Finally, as Umphrey's McGee returns to the Red Rocks stage for the last time of the night, Bayliss takes the opportunity to fulfill one of his rock and roll fantasies, stepping into the shoes of the legendary Eddie Vedder. With the Earth quivering “Release,” the crowd joins in as his choir, nearly 10,000 strong, many in tears, as our voices become one. Once again, no time was given for anyone to take in what had just happened before the band slyly returned to the feverish end of “Bridgeless” with Waful breaking out every firework left in his little book of magic, flooring the audience with strobing wizardry.

Umphrey’s McGee Backstage by Chad Smith
As we file down the side of one of the world's most beautiful places to be a part of the live music experience, there is nothing left to do but smile and appreciate the fact that we are here, right now. Many of us will be up until the dawn's early light, basking, glowing, and feeling the freedom that music brings to our souls. And, despite any of our given political differences, we all know that there are very few places in the world where the freedom from oppression and poverty could ever give us something as special as a night on the Rocks with Umphrey's McGee.

There may be no better place in the world than Red Rocks Amphitheatre to see Umphrey's McGee. There has certainly never been a better time for Umphrey’s McGee as they continue to set blazes in every venue they enter this year. In their 13th year together, they have found a way to keep their life on the road, their music, their fellowship as a band, their devotion to the fans and their love for the job as fresh as it's ever been. With new music constantly being released and new chances being taken all the time, Umphrey's McGee is at the top of their craft. They are riding high, perhaps even living out their glory days in front of us. To anyone who witnessed the Red Rocks performance, there is no question that the work they have been putting into this for so long is paying off dividends for both the band and their fans. The next ventures include a new album to be released in September and their first New Year’s run outside of Chicago. With the roll that they are on today, there is no doubt that both of these will lead them to even further deserved success.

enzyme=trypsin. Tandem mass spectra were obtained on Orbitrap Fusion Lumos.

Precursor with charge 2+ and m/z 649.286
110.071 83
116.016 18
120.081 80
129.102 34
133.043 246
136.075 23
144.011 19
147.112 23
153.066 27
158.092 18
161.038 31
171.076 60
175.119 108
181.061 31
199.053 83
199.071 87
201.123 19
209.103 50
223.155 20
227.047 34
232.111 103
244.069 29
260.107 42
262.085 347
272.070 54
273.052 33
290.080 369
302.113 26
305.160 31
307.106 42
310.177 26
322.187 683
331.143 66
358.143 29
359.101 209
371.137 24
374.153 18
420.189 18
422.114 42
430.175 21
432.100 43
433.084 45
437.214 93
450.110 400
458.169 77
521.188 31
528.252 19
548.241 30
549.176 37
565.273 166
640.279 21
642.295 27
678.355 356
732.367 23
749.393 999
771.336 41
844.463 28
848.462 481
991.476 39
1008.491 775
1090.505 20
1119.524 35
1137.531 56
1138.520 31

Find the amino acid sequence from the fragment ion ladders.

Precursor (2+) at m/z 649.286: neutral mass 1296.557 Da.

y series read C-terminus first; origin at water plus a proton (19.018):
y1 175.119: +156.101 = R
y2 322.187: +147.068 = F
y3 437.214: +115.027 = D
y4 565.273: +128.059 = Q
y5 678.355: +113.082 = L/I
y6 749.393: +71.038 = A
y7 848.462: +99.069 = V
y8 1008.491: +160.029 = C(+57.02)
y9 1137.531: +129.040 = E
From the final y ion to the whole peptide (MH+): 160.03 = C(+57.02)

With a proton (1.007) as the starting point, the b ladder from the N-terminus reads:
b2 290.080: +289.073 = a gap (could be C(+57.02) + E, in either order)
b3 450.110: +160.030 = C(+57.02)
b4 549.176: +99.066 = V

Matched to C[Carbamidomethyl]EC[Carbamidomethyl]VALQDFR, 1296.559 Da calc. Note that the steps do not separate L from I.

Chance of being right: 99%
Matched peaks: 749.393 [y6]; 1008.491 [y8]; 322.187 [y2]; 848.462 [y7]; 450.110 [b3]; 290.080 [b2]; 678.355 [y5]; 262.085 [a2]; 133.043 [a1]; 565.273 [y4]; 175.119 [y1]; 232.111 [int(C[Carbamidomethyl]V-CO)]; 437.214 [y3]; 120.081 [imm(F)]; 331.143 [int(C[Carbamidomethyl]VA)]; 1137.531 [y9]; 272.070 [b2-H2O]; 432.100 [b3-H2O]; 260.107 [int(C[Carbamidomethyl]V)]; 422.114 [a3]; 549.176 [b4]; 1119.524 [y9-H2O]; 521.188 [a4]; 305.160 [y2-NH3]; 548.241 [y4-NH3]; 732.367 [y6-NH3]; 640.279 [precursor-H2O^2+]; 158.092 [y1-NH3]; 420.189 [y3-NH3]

Red Rocks Setlist
Set One: Jazz Odyssey > Bridgeless > Professor Wormbog, Puppet Strings, Hurt Bird Bath, Deeper > Plunger > No Comment > Plunger

Set Two: Nipple Trix > Divisions, Forks, Sledgehammer^, Red Tape > "Jimmy Stewart" > Red Tape, Day Nurse, Hajimemashite

Encore: Release > Bridgeless

^ = with Curtis Fowlkes and Jennifer Hill (Easy Star All-Stars) on horns

Umphrey’s McGee Tour Dates :: Umphrey’s McGee News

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[Published on: 7/11/11]